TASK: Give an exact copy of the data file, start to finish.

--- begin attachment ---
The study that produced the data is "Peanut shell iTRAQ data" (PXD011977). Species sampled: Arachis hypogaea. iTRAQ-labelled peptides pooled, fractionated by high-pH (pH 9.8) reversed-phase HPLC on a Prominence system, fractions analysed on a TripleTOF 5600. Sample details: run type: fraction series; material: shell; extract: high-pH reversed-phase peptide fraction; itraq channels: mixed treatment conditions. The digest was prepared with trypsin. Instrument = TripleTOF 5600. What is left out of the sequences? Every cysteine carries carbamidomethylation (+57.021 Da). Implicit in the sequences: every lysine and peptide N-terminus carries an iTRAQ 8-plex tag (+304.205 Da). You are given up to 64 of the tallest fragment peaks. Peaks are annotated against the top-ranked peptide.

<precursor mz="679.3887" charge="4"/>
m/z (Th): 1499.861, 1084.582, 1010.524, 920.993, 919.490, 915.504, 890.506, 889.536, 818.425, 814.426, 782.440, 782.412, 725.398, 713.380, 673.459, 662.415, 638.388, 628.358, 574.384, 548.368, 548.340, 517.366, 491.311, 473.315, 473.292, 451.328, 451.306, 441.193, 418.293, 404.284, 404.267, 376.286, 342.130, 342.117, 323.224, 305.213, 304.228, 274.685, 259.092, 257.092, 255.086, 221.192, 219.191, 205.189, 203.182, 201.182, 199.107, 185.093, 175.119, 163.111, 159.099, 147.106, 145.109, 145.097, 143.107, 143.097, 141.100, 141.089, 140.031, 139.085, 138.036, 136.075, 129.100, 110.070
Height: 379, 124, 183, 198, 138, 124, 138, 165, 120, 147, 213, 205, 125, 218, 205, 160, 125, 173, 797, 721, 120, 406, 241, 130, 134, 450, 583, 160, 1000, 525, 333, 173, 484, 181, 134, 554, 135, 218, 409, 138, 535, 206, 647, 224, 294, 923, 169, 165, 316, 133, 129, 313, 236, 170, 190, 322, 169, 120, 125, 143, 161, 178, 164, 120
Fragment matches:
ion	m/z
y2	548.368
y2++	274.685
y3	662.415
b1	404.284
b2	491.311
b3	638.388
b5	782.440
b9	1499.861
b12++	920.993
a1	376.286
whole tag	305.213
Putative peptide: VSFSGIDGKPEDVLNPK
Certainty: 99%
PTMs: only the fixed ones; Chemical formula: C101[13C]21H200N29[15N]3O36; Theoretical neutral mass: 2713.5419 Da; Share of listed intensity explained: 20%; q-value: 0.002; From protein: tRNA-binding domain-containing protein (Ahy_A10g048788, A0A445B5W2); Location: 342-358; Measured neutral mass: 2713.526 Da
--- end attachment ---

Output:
The study that produced the data is "Peanut shell iTRAQ data" (PXD011977). Species sampled: Arachis hypogaea. iTRAQ-labelled peptides pooled, fractionated by high-pH (pH 9.8) reversed-phase HPLC on a Prominence system, fractions analysed on a TripleTOF 5600. Sample details: run type: fraction series; material: shell; extract: high-pH reversed-phase peptide fraction; itraq channels: mixed treatment conditions. The digest was prepared with trypsin. Instrument = TripleTOF 5600. What is left out of the sequences? Every cysteine carries carbamidomethylation (+57.021 Da). Implicit in the sequences: every lysine and peptide N-terminus carries an iTRAQ 8-plex tag (+304.205 Da). You are given up to 64 of the tallest fragment peaks. Peaks are annotated against the top-ranked peptide.

<precursor mz="679.3887" charge="4"/>
m/z (Th): 1499.861, 1084.582, 1010.524, 920.993, 919.490, 915.504, 890.506, 889.536, 818.425, 814.426, 782.440, 782.412, 725.398, 713.380, 673.459, 662.415, 638.388, 628.358, 574.384, 548.368, 548.340, 517.366, 491.311, 473.315, 473.292, 451.328, 451.306, 441.193, 418.293, 404.284, 404.267, 376.286, 342.130, 342.117, 323.224, 305.213, 304.228, 274.685, 259.092, 257.092, 255.086, 221.192, 219.191, 205.189, 203.182, 201.182, 199.107, 185.093, 175.119, 163.111, 159.099, 147.106, 145.109, 145.097, 143.107, 143.097, 141.100, 141.089, 140.031, 139.085, 138.036, 136.075, 129.100, 110.070
Height: 379, 124, 183, 198, 138, 124, 138, 165, 120, 147, 213, 205, 125, 218, 205, 160, 125, 173, 797, 721, 120, 406, 241, 130, 134, 450, 583, 160, 1000, 525, 333, 173, 484, 181, 134, 554, 135, 218, 409, 138, 535, 206, 647, 224, 294, 923, 169, 165, 316, 133, 129, 313, 236, 170, 190, 322, 169, 120, 125, 143, 161, 178, 164, 120
Fragment matches:
ion	m/z
y2	548.368
y2++	274.685
y3	662.415
b1	404.284
b2	491.311
b3	638.388
b5	782.440
b9	1499.861
b12++	920.993
a1	376.286
whole tag	305.213
Putative peptide: VSFSGIDGKPEDVLNPK
Certainty: 99%
PTMs: only the fixed ones; Chemical formula: C101[13C]21H200N29[15N]3O36; Theoretical neutral mass: 2713.5419 Da; Share of listed intensity explained: 20%; q-value: 0.002; From protein: tRNA-binding domain-containing protein (Ahy_A10g048788, A0A445B5W2); Location: 342-358; Measured neutral mass: 2713.526 Da